There are significant changes in the population and demography of the nation's capital city. Its population has dropped nearly 100,000 people, the majority of whom were black, and a very large number of whom were children. There has been virtually no loss in the elderly in 30 years! More subtle perhaps is that the fraction of black adults is lower than the shares of black elderly and kids. And among the black adults, there are significantly more women than men, while that is not true among non-blacks (whites, Asians, and Hispanics). In the elderly cohort, of course, women outnumber men in every race.
But the net upshot of what is likely to be a continuing trend is that young black couples are leaving the city for greener pastures in the suburbs, while those who are flowing in are more likely to be non-black (or non-white for that matter) and with significantly smaller families. The net outflow may have almost bottomed out, but a renewed inflow will depend in substantial measure on the availability of suitable housing--currently in very short supply. But there should be a gradual reduction in the services required for the poor and the young.
The charts here do not emphasize that the total number of those leaving and those arriving is quite substantial in a city with many relatively transient jobs. This is discussed elsewhere, and also gives rise to some NARPAC suspicions that the current count of residents may be somewhat low. The current census will provide welcome new data points.
There are significant long-term trends in the composition of DC's households which NARPAC suspects will continue to evolve in urban areas. The four bar charts on this graphic show data for 1970, 1980, and 1990--and sorely miss equivalent numbers for 2000! Nevertheless, they have significant implications for the future:
First, the number of family households is dropping more than the number of non-family households, and the number of individuals in the households follows the same trend;
Among the dwindling family households, the number of marrieds is declining, and the number of single-head families (more likely to be poor) is not. Among the growing non- family households, the number with two or more people is rising a bit, but remains a small fraction of those living alone.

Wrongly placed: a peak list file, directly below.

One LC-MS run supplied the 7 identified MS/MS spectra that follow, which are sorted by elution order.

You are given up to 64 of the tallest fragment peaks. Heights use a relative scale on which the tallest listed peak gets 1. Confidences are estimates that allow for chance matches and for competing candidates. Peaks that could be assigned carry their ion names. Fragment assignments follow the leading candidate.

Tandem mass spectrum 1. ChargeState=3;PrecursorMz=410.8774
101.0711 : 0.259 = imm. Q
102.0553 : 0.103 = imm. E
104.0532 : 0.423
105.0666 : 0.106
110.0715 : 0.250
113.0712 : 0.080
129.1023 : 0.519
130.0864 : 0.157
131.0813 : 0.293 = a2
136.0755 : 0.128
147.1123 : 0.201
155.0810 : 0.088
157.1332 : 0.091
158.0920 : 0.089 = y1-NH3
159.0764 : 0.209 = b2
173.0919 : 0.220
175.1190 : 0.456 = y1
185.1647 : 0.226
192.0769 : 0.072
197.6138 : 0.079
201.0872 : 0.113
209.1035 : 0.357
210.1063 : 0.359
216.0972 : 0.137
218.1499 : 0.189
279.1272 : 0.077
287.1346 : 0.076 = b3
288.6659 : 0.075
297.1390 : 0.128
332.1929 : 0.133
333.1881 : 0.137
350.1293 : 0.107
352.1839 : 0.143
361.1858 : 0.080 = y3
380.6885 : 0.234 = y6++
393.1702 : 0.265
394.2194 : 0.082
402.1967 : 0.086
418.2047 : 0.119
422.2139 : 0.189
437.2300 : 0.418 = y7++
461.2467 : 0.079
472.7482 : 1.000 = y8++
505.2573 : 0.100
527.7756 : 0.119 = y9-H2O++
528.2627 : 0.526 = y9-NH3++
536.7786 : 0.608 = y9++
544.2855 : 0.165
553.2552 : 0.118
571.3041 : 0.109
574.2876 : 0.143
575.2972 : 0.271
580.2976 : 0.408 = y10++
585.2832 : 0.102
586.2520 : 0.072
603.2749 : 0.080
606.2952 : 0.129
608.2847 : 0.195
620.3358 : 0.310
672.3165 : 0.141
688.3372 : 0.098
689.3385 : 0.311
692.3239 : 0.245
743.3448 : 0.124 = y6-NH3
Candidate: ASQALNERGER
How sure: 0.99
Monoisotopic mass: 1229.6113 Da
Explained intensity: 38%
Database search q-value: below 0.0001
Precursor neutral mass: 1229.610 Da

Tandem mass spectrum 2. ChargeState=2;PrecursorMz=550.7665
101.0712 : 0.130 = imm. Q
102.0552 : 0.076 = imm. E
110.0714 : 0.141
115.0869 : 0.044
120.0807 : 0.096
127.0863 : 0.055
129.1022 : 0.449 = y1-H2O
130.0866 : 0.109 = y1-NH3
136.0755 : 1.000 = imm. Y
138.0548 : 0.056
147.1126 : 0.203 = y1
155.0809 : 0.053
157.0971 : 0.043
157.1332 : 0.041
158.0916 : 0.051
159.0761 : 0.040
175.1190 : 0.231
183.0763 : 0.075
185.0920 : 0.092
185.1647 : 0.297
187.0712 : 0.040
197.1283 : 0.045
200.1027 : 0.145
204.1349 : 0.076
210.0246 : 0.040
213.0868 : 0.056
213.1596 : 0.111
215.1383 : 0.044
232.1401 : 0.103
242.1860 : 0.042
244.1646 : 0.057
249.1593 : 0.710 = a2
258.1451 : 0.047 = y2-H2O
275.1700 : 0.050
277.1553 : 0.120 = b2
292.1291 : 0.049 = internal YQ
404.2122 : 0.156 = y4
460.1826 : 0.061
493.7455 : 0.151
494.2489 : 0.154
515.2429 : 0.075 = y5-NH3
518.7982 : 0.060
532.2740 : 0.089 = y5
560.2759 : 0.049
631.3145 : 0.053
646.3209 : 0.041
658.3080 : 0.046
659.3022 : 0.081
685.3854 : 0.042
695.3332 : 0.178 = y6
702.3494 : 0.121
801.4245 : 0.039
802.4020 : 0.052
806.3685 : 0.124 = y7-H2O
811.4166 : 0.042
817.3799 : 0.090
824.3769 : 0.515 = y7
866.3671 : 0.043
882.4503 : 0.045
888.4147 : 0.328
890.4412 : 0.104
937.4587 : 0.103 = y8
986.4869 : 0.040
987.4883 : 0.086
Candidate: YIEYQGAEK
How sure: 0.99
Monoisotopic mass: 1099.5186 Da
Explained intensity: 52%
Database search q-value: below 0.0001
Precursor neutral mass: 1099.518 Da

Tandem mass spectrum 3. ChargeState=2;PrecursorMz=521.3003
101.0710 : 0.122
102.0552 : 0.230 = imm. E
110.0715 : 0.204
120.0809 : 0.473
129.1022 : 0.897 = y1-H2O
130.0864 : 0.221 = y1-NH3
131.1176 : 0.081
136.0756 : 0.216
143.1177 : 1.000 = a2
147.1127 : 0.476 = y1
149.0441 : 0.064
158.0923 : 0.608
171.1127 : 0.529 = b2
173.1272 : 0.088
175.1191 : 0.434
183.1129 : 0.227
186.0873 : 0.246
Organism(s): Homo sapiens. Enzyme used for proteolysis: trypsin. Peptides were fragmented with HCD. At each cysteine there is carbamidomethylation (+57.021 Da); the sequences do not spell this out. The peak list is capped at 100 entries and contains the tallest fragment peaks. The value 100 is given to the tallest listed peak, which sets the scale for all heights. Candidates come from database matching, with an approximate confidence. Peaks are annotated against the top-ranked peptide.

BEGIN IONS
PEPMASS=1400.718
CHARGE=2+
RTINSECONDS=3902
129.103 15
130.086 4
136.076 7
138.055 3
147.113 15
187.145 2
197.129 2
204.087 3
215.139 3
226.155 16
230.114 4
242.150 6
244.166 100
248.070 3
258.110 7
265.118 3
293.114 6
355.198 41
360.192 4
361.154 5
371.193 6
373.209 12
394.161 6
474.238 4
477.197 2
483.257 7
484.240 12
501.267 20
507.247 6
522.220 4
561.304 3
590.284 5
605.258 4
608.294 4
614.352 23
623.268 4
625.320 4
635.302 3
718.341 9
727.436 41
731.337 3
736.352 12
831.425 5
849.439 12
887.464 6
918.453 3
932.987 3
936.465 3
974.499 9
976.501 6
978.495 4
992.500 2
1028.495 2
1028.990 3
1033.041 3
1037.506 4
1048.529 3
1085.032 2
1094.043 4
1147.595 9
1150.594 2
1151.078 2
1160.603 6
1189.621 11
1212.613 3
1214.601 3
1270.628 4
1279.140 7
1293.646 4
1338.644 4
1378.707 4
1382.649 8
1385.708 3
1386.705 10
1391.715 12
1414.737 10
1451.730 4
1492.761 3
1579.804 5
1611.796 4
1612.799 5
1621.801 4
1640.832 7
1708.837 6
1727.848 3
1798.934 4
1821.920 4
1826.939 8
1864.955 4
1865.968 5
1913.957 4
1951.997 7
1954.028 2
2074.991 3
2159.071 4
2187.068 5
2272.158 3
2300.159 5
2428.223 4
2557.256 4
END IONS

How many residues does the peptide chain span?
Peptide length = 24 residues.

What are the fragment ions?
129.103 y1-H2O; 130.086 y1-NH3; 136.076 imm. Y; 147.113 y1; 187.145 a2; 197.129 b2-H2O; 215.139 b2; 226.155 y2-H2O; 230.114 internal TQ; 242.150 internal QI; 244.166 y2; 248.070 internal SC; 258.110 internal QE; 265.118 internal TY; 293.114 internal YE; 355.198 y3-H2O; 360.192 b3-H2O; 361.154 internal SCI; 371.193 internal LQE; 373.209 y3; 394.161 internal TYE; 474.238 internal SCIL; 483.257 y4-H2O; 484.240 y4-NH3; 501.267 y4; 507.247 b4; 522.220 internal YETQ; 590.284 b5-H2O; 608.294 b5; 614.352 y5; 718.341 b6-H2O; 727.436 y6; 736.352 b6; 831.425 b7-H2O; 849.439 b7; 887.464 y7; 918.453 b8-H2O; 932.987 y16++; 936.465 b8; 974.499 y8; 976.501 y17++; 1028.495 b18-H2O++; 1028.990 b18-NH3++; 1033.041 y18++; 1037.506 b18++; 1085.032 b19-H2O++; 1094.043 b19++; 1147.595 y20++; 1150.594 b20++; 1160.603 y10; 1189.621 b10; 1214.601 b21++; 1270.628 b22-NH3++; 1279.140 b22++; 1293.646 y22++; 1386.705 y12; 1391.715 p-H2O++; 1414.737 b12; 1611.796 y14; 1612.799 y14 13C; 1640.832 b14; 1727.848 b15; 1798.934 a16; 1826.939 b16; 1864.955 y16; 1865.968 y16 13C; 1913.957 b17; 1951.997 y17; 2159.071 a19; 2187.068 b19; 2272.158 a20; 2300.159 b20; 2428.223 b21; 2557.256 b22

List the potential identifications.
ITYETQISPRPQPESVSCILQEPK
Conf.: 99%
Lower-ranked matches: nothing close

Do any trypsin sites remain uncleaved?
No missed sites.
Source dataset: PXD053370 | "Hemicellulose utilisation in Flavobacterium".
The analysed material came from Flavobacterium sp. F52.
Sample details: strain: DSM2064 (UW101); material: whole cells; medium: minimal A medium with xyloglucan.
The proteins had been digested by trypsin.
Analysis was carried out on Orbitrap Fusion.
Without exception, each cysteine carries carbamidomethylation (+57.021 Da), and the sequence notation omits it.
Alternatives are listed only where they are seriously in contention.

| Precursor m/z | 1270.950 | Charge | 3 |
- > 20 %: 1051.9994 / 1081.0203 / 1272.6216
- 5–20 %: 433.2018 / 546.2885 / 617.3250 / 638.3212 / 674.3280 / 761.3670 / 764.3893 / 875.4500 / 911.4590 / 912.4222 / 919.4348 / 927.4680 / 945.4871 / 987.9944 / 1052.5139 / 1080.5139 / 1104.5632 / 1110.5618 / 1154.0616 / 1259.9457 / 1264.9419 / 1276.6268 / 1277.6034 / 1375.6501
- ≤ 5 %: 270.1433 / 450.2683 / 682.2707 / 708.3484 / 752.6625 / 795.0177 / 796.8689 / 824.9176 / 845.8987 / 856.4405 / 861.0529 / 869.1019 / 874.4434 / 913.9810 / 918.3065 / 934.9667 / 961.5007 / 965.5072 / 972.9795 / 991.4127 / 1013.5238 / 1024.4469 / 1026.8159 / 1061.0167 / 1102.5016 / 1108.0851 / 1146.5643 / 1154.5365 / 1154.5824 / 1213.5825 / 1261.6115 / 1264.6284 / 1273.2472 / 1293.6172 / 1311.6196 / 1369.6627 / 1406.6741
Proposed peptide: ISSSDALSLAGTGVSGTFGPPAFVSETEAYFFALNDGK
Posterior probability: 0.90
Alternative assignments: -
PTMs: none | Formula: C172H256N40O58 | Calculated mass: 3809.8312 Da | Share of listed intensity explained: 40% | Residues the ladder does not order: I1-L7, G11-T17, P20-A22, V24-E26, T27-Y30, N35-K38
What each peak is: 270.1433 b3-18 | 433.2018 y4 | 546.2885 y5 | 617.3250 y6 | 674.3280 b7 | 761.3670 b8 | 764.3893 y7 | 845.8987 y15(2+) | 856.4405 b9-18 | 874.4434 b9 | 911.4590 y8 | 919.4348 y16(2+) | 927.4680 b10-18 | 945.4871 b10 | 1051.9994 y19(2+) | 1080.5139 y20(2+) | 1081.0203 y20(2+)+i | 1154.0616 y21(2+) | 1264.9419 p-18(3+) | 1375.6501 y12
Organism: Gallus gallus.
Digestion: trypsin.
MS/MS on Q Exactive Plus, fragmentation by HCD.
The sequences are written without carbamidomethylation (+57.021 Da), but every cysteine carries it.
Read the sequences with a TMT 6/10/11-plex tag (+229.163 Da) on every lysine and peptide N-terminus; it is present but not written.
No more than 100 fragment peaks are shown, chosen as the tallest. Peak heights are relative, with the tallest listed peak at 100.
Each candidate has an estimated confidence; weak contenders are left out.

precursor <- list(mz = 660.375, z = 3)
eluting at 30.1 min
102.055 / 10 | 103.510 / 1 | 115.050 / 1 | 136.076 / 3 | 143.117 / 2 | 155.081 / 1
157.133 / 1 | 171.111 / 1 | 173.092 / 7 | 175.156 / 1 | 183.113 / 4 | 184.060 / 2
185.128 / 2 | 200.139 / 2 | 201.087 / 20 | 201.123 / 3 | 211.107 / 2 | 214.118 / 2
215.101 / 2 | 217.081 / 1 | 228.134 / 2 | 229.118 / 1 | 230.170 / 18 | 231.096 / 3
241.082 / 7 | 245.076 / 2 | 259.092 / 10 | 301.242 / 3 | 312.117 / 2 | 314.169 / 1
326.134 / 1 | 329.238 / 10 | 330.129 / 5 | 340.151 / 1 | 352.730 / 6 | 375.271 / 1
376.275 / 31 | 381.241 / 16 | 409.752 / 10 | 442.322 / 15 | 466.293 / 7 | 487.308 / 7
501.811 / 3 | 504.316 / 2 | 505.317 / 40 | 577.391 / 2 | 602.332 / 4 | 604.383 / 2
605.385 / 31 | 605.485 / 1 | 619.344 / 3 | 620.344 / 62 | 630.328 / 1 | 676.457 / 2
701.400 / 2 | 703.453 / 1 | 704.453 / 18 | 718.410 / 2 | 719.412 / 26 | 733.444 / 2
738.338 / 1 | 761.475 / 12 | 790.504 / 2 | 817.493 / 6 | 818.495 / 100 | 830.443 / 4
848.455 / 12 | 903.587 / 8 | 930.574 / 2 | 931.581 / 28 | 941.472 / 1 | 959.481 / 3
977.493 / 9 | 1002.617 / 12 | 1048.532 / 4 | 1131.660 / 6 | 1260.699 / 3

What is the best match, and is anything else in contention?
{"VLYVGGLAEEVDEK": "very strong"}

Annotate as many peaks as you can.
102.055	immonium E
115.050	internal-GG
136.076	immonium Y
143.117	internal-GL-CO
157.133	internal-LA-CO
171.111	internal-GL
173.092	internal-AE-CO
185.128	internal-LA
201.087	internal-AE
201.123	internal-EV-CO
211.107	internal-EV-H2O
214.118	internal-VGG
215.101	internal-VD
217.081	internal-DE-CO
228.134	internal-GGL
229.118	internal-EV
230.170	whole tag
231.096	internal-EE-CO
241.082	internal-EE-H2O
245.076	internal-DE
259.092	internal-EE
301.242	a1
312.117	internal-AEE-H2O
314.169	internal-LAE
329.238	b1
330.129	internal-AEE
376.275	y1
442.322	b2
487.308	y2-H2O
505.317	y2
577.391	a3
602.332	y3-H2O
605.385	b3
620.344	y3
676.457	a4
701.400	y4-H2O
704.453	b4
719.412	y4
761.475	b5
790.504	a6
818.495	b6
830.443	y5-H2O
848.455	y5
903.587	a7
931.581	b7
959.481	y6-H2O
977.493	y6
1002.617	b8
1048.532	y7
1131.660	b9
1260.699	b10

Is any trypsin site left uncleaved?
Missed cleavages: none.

NARPAC gleans from this that urban dwellers are increasingly likely to have no kids, and in fact, no permanent ties to their housemates, if any. This suggests changes in required services, and probably in preferred living accommodations (houses vs. apartments, etc.. There is also a slow trend towards more home owners (condos?) and less renters. This speaks to a natural trend towards higher density living, more focus on adult life-styles, and less demands on the public school system.
For further details see:
The vast majority of the private sector jobs are in the suburbs, as are the preponderance of non-service sector jobs. In both the white collar and blue collar sectors, the suburbs have the majority of the work force.
NARPAC tends to believe that the public sector is less 'competitive' than the private sector, and that the non-service-related jobs tend to be more 'entrepreneurial' than those in the growing services industries, many of which are relatively low paying, entry- level positions. This could well lead to a more growth-oriented culture in the suburbs compared to a more status-quo-oriented culture in the central city.
It should also be noted that the lawyers and computer services bring about $1400 in revenues to DC's coffers per employee. Real estate, hotels, and retail trade bring in almost five times as much, on average, $6900. The majority of the 'softer' service businesses are in DC, while most of the 'harder' businesses are in the suburbs Based on the budget allocations and demographic distributions of earlier charts, it is also possible to project DC's 'people productivity' on a per capita basis, showing the allocation of both revenues and expenditures for those 50,000 persons with high income, 300,000 with middle incomes, and 180,000 with low incomes. The federal payments can also be separated from the locally raised revenues.
The differences of course, are stark--more than expected. The few rich use very little in city services ($1400) while producing revenues of $17,900. The middle income majority produce about $5600 in revenues, but use perhaps $2400 in city services. The poor on the other hand are estimated to produce about $600 in revenues per capita, but to consume $12,100 in local expenditures, and another $9100 in federal aid. To get ahead of the story, the chances of solving the city's financial needs with middle income families is likely to be a difficult and residential land-intensive way to go. Redistributing the poor throughout the metro area is clearly the objective analyst's theoretical--if heartless--preference.
The basic problem of course, is not simply how many of the area's poor live in DC, but how many of the area's taxpayers live here to pay for them. And here, the lower left- hand chart tells the story. At best DC can claim only 2.6 workers per person in poverty while Arlington, VA can count over 10, and Montgomery County, MD, a bit over 20. To NARPAC, this is the essence of the total lack of sharing of the burdens of poverty within the region.
In all likelihood, changing the financial burdens by trading off various elements of the resident population may be somewhat helpful but not a panacea. It is more likely that a trade-off between low-density residential and high-density commercial would provide the most beneficial way to improve DC's per capita economic outlook.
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